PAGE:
Mont Chaberton (3131 m) above Montgenèvre

Mont Chaberton seen from our hotel room

The Roman road over Col Montgenèvre was an important route connecting Turin with Spain. In 1802, a proper road was opened facilitating rapid connection Between Briancon and Turin. In 1936, the Montgenèvre ski resort was opened.

Our skiing friends have really liked Montgenèvre which in summer offers great hikes. It was again Bernard Ranc’s wonderful hiking book, Les plus belles randonnées des Alpes du Sud, which finally gave inspiration to this hike.
Easy start along GR5 from Mongenèvre to Mont Chaberton

Mont Chaberton (3131m) is one of the alpine mountains over those mythic 3000m that can be reached relatively easily. The mountain used to be Italian territory, and Fort Chaberton was constructed on the summit in 1898-1910. The summit comprises a surprisingly large man-made plateau offering a super panorama: Mont Blanc, Les Ecrins… The fortress is now completely ruined after heavy fighting during WW II.
Steep trail to Col du Chaberton

The hike starts from the centre of Montgenèvre along the GR 5 trail (red and white signs) passing the tourist office and the obelisk towards Italy. After 1.5 km the GR 5 forks left in a forest following a wide dirt road. The trail climbs gently about 2 km with a dry river bed (Rio Secco) on your right hand side.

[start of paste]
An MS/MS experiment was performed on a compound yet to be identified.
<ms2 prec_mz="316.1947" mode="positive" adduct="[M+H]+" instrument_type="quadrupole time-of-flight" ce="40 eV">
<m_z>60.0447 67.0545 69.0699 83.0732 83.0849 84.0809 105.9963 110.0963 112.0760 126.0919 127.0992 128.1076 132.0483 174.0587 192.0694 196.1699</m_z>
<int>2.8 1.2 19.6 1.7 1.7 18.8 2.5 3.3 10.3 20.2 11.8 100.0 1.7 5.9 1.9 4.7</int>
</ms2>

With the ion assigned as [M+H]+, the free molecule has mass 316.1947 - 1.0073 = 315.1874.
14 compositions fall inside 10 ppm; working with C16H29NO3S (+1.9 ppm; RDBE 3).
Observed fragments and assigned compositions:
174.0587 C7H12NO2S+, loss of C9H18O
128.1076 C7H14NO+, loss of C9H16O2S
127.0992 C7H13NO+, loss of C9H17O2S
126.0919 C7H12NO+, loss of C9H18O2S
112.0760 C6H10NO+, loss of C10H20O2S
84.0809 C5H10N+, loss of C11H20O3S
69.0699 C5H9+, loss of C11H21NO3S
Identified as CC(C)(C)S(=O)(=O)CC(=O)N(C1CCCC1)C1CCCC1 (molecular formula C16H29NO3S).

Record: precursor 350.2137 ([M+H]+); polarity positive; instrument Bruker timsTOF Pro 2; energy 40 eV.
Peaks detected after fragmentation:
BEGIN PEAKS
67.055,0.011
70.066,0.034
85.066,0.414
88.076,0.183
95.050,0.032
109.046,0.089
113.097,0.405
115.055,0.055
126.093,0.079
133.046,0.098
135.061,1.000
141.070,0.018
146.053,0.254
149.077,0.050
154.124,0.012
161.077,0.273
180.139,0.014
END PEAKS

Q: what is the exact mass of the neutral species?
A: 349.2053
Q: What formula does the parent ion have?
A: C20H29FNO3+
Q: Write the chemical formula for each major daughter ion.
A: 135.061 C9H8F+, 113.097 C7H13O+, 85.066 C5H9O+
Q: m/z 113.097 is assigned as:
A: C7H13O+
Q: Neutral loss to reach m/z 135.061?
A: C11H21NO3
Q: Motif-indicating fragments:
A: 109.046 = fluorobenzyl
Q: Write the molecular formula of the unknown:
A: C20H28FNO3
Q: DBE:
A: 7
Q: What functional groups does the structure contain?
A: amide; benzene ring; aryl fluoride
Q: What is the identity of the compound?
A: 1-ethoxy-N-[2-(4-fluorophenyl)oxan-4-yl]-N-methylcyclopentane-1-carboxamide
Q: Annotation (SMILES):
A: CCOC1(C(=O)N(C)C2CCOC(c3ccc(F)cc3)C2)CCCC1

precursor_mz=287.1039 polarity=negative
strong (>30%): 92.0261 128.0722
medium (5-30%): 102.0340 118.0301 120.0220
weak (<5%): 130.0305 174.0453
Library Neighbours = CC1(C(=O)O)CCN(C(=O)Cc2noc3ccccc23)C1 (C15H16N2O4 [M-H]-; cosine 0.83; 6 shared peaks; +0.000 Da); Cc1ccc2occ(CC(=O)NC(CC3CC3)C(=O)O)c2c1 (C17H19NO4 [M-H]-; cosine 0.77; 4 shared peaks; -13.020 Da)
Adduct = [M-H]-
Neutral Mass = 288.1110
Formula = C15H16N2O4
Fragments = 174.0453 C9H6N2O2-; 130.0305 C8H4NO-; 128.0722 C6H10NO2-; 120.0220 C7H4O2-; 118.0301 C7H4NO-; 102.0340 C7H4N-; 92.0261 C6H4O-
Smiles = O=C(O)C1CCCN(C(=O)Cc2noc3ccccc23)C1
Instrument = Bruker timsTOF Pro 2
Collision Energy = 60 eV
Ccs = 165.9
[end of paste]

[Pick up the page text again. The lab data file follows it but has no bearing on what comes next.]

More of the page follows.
At Col du Chaberton 2674 m
At about 2100m altitude the path leaves GR 5 and forks right crossing the river bed and leaving a chair lift on the left.

From this point the steep climb to Col du Chaberton (2674m) starts. The trail is well marked with yellow signs. Col du Chaberton is reached in about 3 h from Montgenèvre. From the mountain pass, you can see the excellent trail zigzagging to the summit.

Great view of Les Ecrins
Ancient military presence can be seen along the route. After about 1 h you walk to the summit plateau. When you look at Mont Chaberton from below, it is hard to imagine that the summit comprises this large a plateau!  Return along the same trail.
Montgenèvre over 1200 m below

Total ascent: 1281 m

Total hiking time: about 7 h
At the summit of Mont Chaberton 3131 m

Carte:I.G.N.1/25000 n: o 3536 OT

Google Map image of trail

Map Image courtesy of Google Maps